Fostering Self-Esteem During Difficult Times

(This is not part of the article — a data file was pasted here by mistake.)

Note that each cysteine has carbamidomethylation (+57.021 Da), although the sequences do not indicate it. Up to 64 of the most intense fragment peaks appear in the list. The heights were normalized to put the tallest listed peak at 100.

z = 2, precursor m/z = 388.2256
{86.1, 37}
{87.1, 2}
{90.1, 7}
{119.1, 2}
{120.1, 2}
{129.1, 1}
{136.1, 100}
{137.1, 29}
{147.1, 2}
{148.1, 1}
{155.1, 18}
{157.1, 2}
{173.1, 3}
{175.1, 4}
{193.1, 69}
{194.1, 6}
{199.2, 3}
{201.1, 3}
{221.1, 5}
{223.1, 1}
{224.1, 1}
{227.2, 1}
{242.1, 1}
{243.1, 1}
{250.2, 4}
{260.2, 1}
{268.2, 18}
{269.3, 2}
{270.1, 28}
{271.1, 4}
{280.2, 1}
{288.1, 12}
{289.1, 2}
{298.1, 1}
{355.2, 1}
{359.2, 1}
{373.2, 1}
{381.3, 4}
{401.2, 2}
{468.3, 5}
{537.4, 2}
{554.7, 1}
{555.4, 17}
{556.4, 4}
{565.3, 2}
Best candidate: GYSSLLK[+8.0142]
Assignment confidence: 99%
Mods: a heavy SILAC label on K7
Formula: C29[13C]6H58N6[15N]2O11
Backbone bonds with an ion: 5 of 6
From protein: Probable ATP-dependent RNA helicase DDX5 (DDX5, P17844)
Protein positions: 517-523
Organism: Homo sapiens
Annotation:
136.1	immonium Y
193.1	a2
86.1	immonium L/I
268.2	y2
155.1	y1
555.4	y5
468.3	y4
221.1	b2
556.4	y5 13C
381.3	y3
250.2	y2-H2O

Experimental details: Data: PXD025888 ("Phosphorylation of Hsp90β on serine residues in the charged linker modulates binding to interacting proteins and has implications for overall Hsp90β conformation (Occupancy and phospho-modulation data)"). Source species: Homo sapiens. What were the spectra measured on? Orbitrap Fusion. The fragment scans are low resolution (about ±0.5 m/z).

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1 Name Date Class Emotional Development from Four to Six Section 14 1 Fostering Self-Esteem During Difficult Times Psychologists define self-esteem as confidence in one s ability to face life s problems, to meet personal needs and desires, and to be happy. Children who are successful at home, school, and play tend to have high self-esteem. One of the most important times that parents and teachers have to influence a child s self-esteem is when the child has to deal with a setback. Some parents and caregivers try to protect the child by denying that something bad has happened, or that the child made a mistake. Minimizing the event does not change the obvious disappointment of a child who was not invited to her neighbor s birthday party or who is looking at the collapsed jumble of craft sticks and glue that was intended to be a house. It is important to remember that shielding children from unpleasant truths keeps them from learning to cope with problems, an essential life skill. In fact, it may make them feel that problems are too big for them to solve. People with low selfesteem feel helpless, indecisive, hopeless, and unable to cope. Denying the truth does not build confidence. Adults need to help children learn how to deal with problems themselves so they will become confident in their own abilities. That self-confidence will result in higher self-esteem. Here are some important steps for helping children cope with setbacks: Show respect for children s feelings. Give them time to get over their disappointment, anger, or hurt and to regain self-control. Comfort them in the most appropriate way, but do not just try to cheer them out of unhappiness. That implies that they are sad for no reason. Show respect for children s intelligence. Do not give empty compliments about their abilities or tell them they did something well when they did not. This confuses younger children and makes older ones question the adult s honesty and judgment. Be empathetic and point out that their reaction to disappointment is perfectly normal. Remind them that one setback, or even a series of setbacks, does not mean that they cannot overcome a problem or master a task. Help children analyze the problem. Talk about what went wrong and why. Allow children to find the reasons for themselves, using questions to prompt them to think of reasons they may have overlooked. Let children take responsibility for their own mistakes, but do not accuse them. Discuss the consequences of what happened. Help the children solve the problem for themselves. Brainstorm different solutions together. Let as many suggestions as possible come from the child. Then discuss how each solution would be carried out and what the probable outcome would be. Finally, compare the various solutions to decide which one is best. Foster an optimistic attitude. Point out past successes and how they were accomplished by the child s hard work and perseverance. Encourage the attitude that mistakes and setbacks are opportunities to learn something new, or to better understand something that they already know. Show confidence in children. Tell them you believe in them. Prove it by allowing them to take on other responsibilities. When the occasion (Continued on next page) The Developing Child: Enrichment Activities 75